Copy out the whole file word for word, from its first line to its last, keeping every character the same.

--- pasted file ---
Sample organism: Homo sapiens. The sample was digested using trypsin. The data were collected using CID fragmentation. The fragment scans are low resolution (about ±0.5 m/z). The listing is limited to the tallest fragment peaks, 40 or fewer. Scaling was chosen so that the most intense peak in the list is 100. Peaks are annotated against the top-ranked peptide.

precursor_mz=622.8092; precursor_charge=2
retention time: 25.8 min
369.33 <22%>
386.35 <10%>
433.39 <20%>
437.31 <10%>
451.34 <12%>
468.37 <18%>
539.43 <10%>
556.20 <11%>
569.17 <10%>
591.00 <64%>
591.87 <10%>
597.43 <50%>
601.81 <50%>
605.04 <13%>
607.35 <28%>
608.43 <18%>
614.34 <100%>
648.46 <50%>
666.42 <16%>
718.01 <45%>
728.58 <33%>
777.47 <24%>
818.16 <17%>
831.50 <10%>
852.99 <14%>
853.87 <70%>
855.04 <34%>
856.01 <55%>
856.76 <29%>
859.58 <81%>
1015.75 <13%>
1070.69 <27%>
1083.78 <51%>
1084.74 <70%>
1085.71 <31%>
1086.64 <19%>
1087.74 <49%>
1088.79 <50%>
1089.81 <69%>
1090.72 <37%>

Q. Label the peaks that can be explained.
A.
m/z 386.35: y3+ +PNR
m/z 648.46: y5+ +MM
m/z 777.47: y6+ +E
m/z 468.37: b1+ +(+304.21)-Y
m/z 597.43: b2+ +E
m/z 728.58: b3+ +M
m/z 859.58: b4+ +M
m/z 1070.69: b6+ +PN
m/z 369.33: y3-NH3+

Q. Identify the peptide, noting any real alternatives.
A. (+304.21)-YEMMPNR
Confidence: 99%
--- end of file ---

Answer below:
Sample organism: Homo sapiens. The sample was digested using trypsin. The data were collected using CID fragmentation. The fragment scans are low resolution (about ±0.5 m/z). The listing is limited to the tallest fragment peaks, 40 or fewer. Scaling was chosen so that the most intense peak in the list is 100. Peaks are annotated against the top-ranked peptide.

precursor_mz=622.8092; precursor_charge=2
retention time: 25.8 min
369.33 <22%>
386.35 <10%>
433.39 <20%>
437.31 <10%>
451.34 <12%>
468.37 <18%>
539.43 <10%>
556.20 <11%>
569.17 <10%>
591.00 <64%>
591.87 <10%>
597.43 <50%>
601.81 <50%>
605.04 <13%>
607.35 <28%>
608.43 <18%>
614.34 <100%>
648.46 <50%>
666.42 <16%>
718.01 <45%>
728.58 <33%>
777.47 <24%>
818.16 <17%>
831.50 <10%>
852.99 <14%>
853.87 <70%>
855.04 <34%>
856.01 <55%>
856.76 <29%>
859.58 <81%>
1015.75 <13%>
1070.69 <27%>
1083.78 <51%>
1084.74 <70%>
1085.71 <31%>
1086.64 <19%>
1087.74 <49%>
1088.79 <50%>
1089.81 <69%>
1090.72 <37%>

Q. Label the peaks that can be explained.
A.
m/z 386.35: y3+ +PNR
m/z 648.46: y5+ +MM
m/z 777.47: y6+ +E
m/z 468.37: b1+ +(+304.21)-Y
m/z 597.43: b2+ +E
m/z 728.58: b3+ +M
m/z 859.58: b4+ +M
m/z 1070.69: b6+ +PN
m/z 369.33: y3-NH3+

Q. Identify the peptide, noting any real alternatives.
A. (+304.21)-YEMMPNR
Confidence: 99%